By MacDonald Dzirutwe
HARARE (Reuters) – Zimbabwe’s former finance minister and opposition leader Tendai Biti appeared in court on Thursday to be charged with stoking post-election violence in a case watched around the world as a test of President Emmerson Mnangagwa’s treatment of opponents.
Biti, whose People’s Democratic Party had formed an election alliance with Nelson Chamisa’s Movement for Democratic Change (MDC), sought asylum in neighboring Zambia on Wednesday but was deported back to Zimbabwe in a move condemned by the United States.
He was also charged with falsely and unlawfully announcing results of the July 30 election, which Chamisa rejected as fraudulent and is set to challenge in the Constitutional Court on Friday.
If found guilty, Biti could face up to 10 years in jail, a cash fine or both. He was released on bail and will appear in court again on Friday.
“It’s been an ordeal, but we survive. We live to fight another day, I am glad to be home,” Biti told reporters soon after his release.
The United States said it was concerned about reports of detentions, beatings and other abuses targeting opposition activists. It singled out the case of Biti and signaled that Zambia could face consequences for its role in handing him back.
“We will be discussing this matter with Zambia’s leaders and reviewing certain aspects of our cooperation with the Zambian government,” the State Department said in a statement.
The United Nations refugee agency, the UNHCR, said it would be a serious violation of international law if Zambian authorities had handed Biti over despite a court order to the contrary, which his lawyer said had indeed been issued by the Zambian High Court.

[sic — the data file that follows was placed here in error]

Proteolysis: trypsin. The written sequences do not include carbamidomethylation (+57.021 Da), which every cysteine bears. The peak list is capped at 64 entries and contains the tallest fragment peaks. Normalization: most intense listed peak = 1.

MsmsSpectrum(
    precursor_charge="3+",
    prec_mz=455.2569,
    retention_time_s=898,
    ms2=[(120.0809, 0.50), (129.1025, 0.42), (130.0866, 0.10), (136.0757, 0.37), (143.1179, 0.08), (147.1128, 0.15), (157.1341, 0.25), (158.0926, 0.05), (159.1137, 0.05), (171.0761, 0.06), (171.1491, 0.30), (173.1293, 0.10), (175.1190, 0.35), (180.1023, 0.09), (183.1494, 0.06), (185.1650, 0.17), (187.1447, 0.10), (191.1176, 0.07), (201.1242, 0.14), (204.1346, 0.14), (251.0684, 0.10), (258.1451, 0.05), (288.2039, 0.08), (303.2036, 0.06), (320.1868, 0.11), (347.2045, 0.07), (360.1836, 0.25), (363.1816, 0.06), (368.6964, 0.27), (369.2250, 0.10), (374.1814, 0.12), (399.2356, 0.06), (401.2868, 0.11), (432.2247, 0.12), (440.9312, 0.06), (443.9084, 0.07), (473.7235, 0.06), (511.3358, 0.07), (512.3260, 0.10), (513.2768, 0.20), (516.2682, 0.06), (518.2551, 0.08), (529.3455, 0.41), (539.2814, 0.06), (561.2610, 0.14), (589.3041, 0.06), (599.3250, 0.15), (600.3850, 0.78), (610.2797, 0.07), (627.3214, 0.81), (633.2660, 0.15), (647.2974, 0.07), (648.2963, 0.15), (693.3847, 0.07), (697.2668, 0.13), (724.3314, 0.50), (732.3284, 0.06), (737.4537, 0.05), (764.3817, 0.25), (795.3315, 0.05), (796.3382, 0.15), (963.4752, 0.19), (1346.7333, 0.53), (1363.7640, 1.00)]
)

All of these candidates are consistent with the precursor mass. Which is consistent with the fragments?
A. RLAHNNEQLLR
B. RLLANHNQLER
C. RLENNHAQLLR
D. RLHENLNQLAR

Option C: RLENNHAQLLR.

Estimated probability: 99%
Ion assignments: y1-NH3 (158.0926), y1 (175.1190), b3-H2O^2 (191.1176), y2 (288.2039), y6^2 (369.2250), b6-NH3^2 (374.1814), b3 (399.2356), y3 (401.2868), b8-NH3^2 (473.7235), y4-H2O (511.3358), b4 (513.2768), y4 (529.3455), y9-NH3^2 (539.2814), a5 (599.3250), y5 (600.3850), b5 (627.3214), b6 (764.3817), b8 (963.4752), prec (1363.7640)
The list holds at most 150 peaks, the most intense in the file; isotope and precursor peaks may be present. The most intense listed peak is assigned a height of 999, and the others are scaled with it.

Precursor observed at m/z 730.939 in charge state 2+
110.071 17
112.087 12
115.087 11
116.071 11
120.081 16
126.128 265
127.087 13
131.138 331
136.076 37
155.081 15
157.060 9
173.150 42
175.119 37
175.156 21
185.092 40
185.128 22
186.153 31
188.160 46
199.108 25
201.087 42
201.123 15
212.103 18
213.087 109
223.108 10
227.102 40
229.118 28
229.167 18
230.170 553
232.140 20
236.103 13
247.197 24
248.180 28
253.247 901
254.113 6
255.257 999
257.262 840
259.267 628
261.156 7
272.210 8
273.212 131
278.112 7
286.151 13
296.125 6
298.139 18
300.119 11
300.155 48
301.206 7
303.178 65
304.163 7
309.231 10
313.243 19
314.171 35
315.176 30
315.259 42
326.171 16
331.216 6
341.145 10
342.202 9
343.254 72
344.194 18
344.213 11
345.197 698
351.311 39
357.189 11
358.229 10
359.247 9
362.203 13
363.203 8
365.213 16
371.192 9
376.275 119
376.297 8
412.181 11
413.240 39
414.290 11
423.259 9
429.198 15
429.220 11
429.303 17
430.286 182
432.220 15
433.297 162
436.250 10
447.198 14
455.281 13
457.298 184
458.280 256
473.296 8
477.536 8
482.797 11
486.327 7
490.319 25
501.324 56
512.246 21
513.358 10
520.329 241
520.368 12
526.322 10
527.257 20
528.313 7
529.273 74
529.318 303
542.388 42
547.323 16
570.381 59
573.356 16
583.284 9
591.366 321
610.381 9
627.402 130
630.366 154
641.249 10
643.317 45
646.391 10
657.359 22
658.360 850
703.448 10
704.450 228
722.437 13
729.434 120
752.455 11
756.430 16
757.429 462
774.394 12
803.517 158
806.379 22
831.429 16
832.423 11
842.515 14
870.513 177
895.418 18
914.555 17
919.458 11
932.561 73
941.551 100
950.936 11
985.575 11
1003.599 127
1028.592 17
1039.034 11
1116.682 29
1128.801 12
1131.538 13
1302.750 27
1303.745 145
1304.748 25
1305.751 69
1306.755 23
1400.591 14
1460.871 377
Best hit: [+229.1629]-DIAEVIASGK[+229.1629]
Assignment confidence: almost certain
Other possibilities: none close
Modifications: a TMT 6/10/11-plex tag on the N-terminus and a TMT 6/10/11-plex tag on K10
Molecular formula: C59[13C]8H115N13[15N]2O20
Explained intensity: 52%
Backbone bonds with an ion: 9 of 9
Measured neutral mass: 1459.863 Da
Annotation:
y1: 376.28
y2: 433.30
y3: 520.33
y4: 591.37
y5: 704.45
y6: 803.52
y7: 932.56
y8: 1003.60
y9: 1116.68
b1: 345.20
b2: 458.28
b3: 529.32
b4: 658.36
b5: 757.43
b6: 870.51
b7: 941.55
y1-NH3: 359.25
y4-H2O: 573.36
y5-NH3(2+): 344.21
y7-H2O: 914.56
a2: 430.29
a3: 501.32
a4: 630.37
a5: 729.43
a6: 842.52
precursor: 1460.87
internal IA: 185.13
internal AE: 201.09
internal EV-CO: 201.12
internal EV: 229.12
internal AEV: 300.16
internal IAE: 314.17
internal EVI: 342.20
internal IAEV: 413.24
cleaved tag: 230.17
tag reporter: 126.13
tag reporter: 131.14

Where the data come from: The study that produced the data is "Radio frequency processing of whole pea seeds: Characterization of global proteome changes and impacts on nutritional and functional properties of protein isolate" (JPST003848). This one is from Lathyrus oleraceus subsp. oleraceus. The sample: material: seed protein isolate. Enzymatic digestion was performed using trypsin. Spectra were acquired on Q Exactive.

The European Union, Australia and Canada also said they were “deeply disturbed by continuing reports that opposition supporters are being targeted by members of the Zimbabwean security forces”.
Most Zimbabweans had hoped the parliamentary and presidential elections would end the country’s pariah status and help usher in an economic recovery. Instead, it has plunged into turmoil reminiscent of contested votes during Robert Mugabe’s 37 years of rule until he was ousted by the military last November.
Biti had been in hiding since last week, when six people were killed in a widely condemned army crackdown on protests over the declaration of victory by Mnangagwa’s ruling ZANU-PF party.
State prosecutors did not oppose bail for Biti, which was set at $5,000. He was ordered to surrender his passport and title deeds to his house, and banned from addressing political rallies or news conferences until the case is over.
Aware of the potential damage to Zimbabwe’s image, Mnangagwa said he had intervened to ensure Biti was released. But he also said that Biti faced serious charges and that the legal process should be allowed to take its course.
“At such a crucial time in the history of the new Zimbabwe, nothing is more important than unity, peace and dialogue. I call on all parties to immediately cease from all forms of incitement to violence,” Mnangagwa wrote on his official Twitter page.
Some fear the post-election turmoil will derail the chances of mending an economy facing acute shortages of cash and desperate for foreign investment.
Speaking in court to lawyers and the media, Biti said he had feared being abducted by the security forces. “They wanted to abduct me. I was terrified,” he said.
The outspoken politician was also arrested in 2008 for announcing that the late MDC leader Morgan Tsvangirai had won a presidential vote. Official results later showed Tsvangirai beat Mugabe but not by enough votes to avoid a runoff.
(Additional reporting by Tom Miles in Geneva and Lesley Wroughton in Washington; Editing by Mark Trevelyan)